Recently, Lake Superior Honey started a new project. They’re selling a mix of wildflower and grass seed. They don’t make money off the seeds. They just want more people to tear out their lawns and put in habitat for pollinators.

Take a step back from Zanzibar’s white sand beaches and big hotels and you’re in a very different world. One where the island’s dusty, inland villages largely go dark once the sun sets. This is when the differences between people who have electricity and those who don’t are most pronounced.

If you want to boil the climate crisis down to one simple problem, it’s this: there’s too much carbon dioxide in the atmosphere these days.

Here's the skinny: CO2 traps heat. There’s about 40 percent more of it in the atmosphere today than there was in the millennia of human history before the Industrial Revolution, and that number is rising fast, since we just can’t seem to curb our thirst for fossil fuels.

So what if there were a simple solution? What if we had a way to suck that excess the CO2 right back out of the sky?

At 4:30 p.m. — pitch dark and raining — Sue Natali is waiting for her son, Clancy, to get home from school. But she’s not meeting a bus. Each day, Clancy takes a ferry to and from Martha’s Vineyard, Massachusetts, to attend a charter high school.

A 45-minute ferry ride may be an unusual commute for a 17-year-old high school junior, but it’s nothing compared to the trip Clancy makes this week, to the climate talks in Paris. It’s an opportunity he earned in an essay contest his school held last summer.

James Hansen, perhaps the world’s most preeminent climate scientist, is best known for sounding the alarm to Congress about the risks of global warming way back in 1988. Since then, he’s been an outspoken critic on the lack of progress.

He’s doing that again this week at the Paris climate talks. He spoke about his 8-year-old grandson, Conner. A few years ago, the boy overheard his famous grandpa talking about climate change and started crying.  

Soldiers and heavily-armed police patrol the train stations and subways. The anti-immigrant National Front scored big gains in Sunday’s French elections. Many in Paris, and France in general, are feeling very much under siege just weeks after the Nov. 13 attacks by ISIS militants. But at the global Climate summit in a massive conference center just north of the city, it’s all about trying — trying — to bring the world together.

When President Barack Obama was pledging to lower US greenhouse gas emissions in Paris last week, Republicans in Congress were passing measures to ease controls on carbon pollution from power plants.

Attentions in Paris have been divided over the past few weeks. The devastating November terror attacks and the big UN climate change negotiations just north of the city have simultaneously grabbed international headlines. Young Parisians sit front-and-center in both stories: as victims of the deadly shootings and activists pushing for carbon restrictions.

Today, 20-something Parisians have mixed emotions as the city hosts what could be a pivotal climate summit.

One of the first things you’ll learn about Shahar Caspi is that he’s not afraid to do things differently. To a point.

“God forbid if my Jewish mother knew that I’m raising pigs,” Caspi says as he greets his pigs, Ava and Adamo, in his backyard.

But he takes his heresy only so far.

“I haven’t tasted one, because I’m afraid to go to Hell for it. We don’t eat pigs,” says Caspi.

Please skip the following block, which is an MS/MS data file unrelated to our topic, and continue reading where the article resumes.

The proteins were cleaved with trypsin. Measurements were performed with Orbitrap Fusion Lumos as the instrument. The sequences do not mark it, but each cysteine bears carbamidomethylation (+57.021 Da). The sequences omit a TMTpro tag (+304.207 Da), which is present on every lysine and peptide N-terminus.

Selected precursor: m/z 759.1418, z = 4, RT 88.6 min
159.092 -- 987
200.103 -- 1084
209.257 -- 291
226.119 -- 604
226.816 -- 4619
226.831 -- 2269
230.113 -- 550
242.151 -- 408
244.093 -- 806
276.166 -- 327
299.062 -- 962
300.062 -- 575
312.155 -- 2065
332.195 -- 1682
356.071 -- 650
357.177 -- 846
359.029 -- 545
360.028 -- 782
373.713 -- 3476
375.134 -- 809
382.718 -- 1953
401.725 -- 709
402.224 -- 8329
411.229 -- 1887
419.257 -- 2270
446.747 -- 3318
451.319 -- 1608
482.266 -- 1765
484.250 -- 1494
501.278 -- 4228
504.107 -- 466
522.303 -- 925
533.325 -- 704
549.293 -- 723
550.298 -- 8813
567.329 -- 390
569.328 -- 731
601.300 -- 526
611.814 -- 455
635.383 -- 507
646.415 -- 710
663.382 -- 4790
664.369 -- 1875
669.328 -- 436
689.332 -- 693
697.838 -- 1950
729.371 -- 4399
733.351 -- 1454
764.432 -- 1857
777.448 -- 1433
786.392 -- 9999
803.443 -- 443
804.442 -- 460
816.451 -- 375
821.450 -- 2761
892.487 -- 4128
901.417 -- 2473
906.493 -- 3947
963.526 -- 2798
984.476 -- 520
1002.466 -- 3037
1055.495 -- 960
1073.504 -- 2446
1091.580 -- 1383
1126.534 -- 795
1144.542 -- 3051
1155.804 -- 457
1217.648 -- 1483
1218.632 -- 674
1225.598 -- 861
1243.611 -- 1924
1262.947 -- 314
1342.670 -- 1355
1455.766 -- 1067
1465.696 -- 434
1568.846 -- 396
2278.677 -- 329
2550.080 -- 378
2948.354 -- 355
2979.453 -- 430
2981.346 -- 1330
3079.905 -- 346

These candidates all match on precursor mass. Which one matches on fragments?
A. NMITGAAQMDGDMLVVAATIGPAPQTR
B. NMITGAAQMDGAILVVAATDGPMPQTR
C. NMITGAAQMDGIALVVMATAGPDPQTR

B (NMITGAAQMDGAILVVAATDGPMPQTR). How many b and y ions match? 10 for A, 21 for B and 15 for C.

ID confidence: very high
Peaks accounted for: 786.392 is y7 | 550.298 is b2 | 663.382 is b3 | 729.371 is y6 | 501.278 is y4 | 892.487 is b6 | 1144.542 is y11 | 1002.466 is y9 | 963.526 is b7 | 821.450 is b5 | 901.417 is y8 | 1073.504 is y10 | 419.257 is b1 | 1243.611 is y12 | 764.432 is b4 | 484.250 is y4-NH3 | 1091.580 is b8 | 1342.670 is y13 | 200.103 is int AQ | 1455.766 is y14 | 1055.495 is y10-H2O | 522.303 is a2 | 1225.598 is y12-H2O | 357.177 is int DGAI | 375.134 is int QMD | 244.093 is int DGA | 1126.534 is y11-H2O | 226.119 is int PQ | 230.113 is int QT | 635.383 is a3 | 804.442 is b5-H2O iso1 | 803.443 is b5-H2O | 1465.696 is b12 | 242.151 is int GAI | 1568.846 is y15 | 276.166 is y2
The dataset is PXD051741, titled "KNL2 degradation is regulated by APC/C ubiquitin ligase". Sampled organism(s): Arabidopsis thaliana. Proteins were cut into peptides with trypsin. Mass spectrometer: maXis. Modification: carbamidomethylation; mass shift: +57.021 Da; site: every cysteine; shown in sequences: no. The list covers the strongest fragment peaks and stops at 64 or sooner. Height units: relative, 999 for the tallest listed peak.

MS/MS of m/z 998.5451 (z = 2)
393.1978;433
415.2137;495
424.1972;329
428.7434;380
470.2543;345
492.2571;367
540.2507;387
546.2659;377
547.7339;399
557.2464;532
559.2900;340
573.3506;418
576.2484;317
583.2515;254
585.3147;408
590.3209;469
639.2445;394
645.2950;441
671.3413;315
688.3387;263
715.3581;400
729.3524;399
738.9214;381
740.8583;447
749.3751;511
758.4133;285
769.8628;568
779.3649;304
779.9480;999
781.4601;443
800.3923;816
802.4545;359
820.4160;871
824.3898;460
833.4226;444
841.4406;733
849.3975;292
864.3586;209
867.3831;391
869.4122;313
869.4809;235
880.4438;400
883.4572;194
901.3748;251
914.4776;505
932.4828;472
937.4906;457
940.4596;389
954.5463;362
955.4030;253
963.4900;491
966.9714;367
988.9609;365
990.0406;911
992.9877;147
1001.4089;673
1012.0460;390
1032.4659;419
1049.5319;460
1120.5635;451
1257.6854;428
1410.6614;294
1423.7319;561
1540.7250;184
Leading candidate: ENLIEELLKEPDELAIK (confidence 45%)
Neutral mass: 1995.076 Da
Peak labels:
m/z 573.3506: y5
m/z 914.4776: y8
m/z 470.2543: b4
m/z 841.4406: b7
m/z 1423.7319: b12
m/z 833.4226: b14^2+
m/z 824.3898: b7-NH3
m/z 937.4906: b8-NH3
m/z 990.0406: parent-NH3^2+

You could source the origin of Paolo Bacigalupi's best-selling novel, "The Water Knife," right back to the day his kitchen sink went dry.

"It's just a strange sort of shock to just turn the tap and nothing happens," he says. "You know, sometimes you get an air hiss, whoosh, and you're like, 'Whaat?'"

It totally messed with his head. As it should. You know, you turn a knob. Water comes out. That how it works. That's how it always works.

Until it doesn't.

Constance Okollet is an imposing woman. She’s a peasant farmer from Uganda. Nearly six feet tall, with a stern but not unsmiling face with sad eyes.

Not at all surprising given the tales she has to tell.

“We are facing impacts of climate change, the worst part of it,” Okollet says, sitting in a small apartment she’s staying in this week in Paris. “We have floods, we have long term droughts and we have famine.

“In the past we used to have our two seasons. But these days we don’t have that. It’s just a gamble.”

Some 26 million people are being displaced by natural disasters worldwide — roughly one person per second — three times the number of people displaced by war and violence. And most natural disasters are related to climatic conditions (although scientists can’t tie a specific climatic event, like a hurricane, directly to the changing climate).

Nearly 200 countries have official delegations at the UN climate negotiations this week in Paris. As they race to finalize an agreement by Friday, getting everyone to agree on a final document will be a Herculean task. But for every national diplomat with a seat at the negotiations, there are many more perspectives that aren’t directly represented in the talks. 

Special interest groups, from farmers to youth, all vie for attention at and around the Le Bourget negotiation site just north of Paris, trying in indirect ways to influence the outcomes of the talks.

Just outside of Cologne in western Germany, about 40 miles from where UN climate delegates are meeting this week, the 12,000-year-old Hambach Forest is a vast, leafy cathedral of beech and oak. Except for the rustle of dead leaves underfoot and the occasional burst of birdsong, it's pretty quiet. But it turns out it's a great place to get an earful about Germany's vaunted climate leadership.

“Germany is not the greenest country in the world,” says a climate activist who refers to himself as Tom.

After days of growing uncertainty, President Donald Trump on Thursday canceled a much-hyped summit with North Korea, writing in a letter to its leader, Kim Jong-un, that the world “has lost a great opportunity for lasting peace.”

But in televised remarks shortly afterward, Trump said “it’s possible” the meeting, which was scheduled to take place June 12 in Singapore, “could take place, or a summit at some later date."

“Nobody should be anxious,” he added. “We have to get it right.”